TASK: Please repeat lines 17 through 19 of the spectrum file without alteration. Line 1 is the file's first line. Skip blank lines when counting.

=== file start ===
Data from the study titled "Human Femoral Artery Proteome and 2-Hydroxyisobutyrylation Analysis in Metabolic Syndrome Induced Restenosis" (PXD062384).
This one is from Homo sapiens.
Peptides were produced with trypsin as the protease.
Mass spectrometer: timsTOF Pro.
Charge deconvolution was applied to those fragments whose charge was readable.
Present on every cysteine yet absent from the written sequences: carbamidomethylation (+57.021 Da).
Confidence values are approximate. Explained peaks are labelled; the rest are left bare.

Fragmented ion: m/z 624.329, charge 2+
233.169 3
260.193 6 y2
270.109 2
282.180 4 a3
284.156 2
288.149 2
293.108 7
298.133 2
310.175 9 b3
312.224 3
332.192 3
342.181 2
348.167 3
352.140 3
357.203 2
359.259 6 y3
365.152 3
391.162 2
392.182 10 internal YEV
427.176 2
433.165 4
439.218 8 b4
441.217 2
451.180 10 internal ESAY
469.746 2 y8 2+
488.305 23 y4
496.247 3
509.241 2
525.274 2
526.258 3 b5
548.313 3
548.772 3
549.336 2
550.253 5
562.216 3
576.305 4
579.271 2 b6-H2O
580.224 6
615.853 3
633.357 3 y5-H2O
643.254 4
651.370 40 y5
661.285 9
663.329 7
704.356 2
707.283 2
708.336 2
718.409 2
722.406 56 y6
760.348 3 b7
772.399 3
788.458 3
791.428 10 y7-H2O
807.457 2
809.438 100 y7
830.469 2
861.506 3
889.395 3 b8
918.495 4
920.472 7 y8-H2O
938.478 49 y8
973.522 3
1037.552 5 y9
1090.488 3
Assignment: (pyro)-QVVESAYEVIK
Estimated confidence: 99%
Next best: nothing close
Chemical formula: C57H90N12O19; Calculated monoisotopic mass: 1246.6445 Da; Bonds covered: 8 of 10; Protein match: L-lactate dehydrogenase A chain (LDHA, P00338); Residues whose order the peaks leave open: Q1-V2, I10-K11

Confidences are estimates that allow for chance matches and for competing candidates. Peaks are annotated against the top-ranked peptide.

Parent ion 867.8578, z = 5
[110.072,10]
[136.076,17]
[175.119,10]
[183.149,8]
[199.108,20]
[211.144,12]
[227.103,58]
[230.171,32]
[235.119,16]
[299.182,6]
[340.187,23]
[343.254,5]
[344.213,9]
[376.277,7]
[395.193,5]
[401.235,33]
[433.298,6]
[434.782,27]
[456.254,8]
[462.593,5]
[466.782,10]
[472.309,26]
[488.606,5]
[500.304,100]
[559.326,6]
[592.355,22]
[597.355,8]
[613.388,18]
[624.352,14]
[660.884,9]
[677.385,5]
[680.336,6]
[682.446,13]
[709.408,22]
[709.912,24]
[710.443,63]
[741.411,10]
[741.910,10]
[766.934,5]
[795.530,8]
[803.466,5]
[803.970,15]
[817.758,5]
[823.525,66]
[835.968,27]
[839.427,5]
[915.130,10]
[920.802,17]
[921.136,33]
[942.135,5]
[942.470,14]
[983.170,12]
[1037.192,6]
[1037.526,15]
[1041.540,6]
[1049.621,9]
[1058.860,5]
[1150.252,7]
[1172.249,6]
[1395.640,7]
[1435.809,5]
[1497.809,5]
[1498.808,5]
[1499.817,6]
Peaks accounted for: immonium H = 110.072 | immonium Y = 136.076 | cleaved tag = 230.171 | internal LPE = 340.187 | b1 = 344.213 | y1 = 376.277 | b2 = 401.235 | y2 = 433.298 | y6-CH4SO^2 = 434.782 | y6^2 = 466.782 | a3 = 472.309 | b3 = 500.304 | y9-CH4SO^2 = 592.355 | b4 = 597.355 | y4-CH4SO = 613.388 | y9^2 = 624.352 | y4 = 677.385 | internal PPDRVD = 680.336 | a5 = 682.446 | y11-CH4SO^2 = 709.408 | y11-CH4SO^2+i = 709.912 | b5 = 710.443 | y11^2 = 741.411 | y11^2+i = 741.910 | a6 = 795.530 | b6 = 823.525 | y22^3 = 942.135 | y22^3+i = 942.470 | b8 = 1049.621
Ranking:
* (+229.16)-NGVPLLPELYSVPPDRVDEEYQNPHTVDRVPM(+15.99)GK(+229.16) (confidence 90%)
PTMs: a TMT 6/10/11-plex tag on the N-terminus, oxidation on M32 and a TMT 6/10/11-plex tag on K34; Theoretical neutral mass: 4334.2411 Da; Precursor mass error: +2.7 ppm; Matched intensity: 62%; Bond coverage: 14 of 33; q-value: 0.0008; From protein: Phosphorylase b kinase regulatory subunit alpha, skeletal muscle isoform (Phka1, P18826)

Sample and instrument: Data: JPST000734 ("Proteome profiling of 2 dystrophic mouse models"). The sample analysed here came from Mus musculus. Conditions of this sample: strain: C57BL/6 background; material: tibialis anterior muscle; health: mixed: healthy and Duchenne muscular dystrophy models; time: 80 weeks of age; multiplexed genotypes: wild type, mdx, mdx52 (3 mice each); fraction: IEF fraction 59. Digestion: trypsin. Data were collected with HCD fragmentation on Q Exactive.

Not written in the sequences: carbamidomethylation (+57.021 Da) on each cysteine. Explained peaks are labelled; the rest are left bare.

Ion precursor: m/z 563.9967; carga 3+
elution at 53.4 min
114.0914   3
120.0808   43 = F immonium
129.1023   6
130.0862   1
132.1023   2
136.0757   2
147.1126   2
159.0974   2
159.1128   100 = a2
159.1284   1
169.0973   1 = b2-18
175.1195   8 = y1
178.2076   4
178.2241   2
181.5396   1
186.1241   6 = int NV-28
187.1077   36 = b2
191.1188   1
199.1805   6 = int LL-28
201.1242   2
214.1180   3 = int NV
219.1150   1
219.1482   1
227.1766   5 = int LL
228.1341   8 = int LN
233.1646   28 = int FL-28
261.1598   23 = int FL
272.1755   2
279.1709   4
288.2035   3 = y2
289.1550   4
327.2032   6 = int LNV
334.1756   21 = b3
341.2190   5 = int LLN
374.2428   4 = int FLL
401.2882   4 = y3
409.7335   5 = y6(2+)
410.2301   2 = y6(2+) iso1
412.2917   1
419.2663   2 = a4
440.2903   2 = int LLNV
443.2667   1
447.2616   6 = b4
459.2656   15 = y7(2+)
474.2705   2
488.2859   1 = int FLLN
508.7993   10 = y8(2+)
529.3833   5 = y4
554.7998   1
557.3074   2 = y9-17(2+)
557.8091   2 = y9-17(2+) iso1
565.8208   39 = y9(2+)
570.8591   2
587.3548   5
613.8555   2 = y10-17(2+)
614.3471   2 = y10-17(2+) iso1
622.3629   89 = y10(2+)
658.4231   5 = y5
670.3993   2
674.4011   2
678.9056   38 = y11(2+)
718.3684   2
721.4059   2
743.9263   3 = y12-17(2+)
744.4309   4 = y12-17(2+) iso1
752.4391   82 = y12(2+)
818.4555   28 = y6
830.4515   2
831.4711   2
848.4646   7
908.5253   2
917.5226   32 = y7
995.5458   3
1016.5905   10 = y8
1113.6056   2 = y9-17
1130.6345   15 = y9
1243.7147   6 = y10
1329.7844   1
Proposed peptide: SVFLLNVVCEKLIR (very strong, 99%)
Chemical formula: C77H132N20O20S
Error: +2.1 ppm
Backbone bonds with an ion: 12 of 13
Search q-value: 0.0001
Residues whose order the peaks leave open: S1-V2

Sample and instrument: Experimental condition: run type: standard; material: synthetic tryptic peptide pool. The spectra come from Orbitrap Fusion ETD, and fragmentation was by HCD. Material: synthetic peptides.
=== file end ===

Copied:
310.175 9 b3
312.224 3
332.192 3